Along with first prize, Alfalfa also wins back Darla's heart after it turns out that Darla kicked Waldo out of the car, not the other way around. Spanky, meanwhile, is shocked at the trophy presentation when he finally meets his favorite driver, A.J. Ferguson -- "a girl!" As soon as the club house is rebuilt, the boys collectively have a change of heart toward membership and welcome Darla and friends to their club, with "Women Welcome" added to the sign.

At the end of the movie, it is revealed that Uh-Huh can say more than simply “Uh-Huh.” The movie closes with bloopers from the kids while filming.




Bill Thomas Jr., son of the late Bill Thomas, who played the original Buckwheat, contacted the studio and was invited down to visit the set, but got the impression that the filmmakers did not want him or any of the surviving original cast members involved in any production capacity. The surviving cast members saw this as especially hurtful, in light of the fact that director Penelope Spheeris had previously made a point of including Buddy Ebsen, from the original Beverly Hillbillies, in her 1993 feature film adaptation of that series. Eugene Jackson, who played the original Pineapple from the silent Our Gang comedies, tried unsuccessfully to contact the studio to be a part of production, stated, "It's real cold. They have no respect for the old-timers. At least they could have recognized some of the living legends surviving from the first films."[3] Filming took place from January 11, 1994 to April 6, 1994.[citation needed]


Critical response

On Rotten Tomatoes the film has an approval rating of 23% based on reviews from 13 critics as of April 2020.[4] On Metacritic it has a score of 45 out of 100 based on reviews from 20 critics, indicating "mixed or average reviews".[5] Audiences surveyed by CinemaScore gave the film a grade "A−" on scale of A to F.[6]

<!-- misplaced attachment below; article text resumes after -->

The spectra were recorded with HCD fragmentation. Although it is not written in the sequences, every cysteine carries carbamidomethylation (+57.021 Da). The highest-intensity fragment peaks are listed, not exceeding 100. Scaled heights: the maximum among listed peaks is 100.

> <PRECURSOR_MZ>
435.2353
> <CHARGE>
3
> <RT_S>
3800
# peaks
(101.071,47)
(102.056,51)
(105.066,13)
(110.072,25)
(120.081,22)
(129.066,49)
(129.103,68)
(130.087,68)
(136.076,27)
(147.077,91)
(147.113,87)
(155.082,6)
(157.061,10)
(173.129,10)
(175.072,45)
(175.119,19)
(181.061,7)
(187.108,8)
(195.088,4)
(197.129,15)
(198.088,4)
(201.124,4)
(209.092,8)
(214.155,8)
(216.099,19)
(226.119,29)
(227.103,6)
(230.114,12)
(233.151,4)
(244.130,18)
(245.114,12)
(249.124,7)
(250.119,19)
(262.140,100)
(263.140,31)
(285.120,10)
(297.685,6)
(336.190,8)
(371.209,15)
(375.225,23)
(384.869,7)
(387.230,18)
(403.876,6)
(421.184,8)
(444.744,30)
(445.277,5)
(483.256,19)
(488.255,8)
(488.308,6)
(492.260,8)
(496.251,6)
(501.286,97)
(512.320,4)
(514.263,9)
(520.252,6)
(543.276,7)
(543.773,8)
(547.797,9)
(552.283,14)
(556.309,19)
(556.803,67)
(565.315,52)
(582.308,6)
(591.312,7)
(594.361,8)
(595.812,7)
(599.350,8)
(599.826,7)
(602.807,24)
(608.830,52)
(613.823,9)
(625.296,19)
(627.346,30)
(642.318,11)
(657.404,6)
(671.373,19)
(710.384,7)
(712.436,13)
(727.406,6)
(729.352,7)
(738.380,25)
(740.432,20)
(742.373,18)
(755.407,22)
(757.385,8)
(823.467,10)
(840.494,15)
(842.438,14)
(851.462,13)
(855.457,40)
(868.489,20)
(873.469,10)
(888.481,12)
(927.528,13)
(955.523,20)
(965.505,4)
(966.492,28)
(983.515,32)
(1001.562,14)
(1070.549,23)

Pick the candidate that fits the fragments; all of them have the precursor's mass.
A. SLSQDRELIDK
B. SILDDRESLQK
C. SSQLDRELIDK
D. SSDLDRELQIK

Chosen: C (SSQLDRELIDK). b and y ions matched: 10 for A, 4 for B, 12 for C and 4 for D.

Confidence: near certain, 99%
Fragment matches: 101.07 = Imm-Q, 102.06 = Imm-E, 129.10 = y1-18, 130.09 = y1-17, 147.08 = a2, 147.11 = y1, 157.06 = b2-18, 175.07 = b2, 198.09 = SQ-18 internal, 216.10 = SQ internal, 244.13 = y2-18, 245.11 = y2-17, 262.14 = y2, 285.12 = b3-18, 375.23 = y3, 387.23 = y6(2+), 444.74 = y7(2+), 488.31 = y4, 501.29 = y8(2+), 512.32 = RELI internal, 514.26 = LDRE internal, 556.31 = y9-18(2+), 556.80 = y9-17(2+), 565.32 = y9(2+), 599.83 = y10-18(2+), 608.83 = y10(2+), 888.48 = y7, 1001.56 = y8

Brian Lowry of Variety magazine wrote: "Those who grew up watching The Little Rascals may well be intrigued by the idea of introducing their kids to this full-color, bigscreen version. Still, the challenge of stretching those mildly diverting shorts to feature length remains formidable, and one has to wonder whether an audience exists beyond nostalgic parents and their young children."[7]

Box office

The Little Rascals earned $10 million at the North American box office during its opening weekend.[8][9] The film grossed a worldwide total of $67,308,282.

Repurposed scenes and situations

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Many of the gags and subplots in the film were borrowed from the original Our Gang/Little Rascals shorts. These include:

Home media

The Little Rascals was released on VHS and DVD in 1995 and 2004 respectively. It made its Blu-Ray debut in 2014.[citation needed]

See also


  1. ^ "The Little Rascals". Retrieved September 18, 2021.
  2. ^ "American Bulldog Movies".
  3. ^ Spiller, Nancy (August 6, 1994). "Not All 'Our Gang's' Here". Los Angeles Times.
  4. ^ The Little Rascals at Rotten Tomatoes
  5. ^ "The Little Rascals". Metacritic.
  6. ^ "LITTLE RASCALS, THE (1994) A-". CinemaScore. Archived from the original on 2018-12-20.
  7. ^ Lowry, Brian (August 5, 1994). "The Little Rascals". Variety.
  8. ^ Fox, David J. (1994-08-08). "A 'Clear' Triumph at Box Office : Movies: The Harrison Ford thriller seizes the No. 1 spot with estimated ticket receipts of more than $20 million". The Los Angeles Times. Retrieved 2021-01-06.
  9. ^ Welkos, Robert W. (1994-08-16). "Weekend Box Office". The Los Angeles Times. Retrieved 2021-01-11.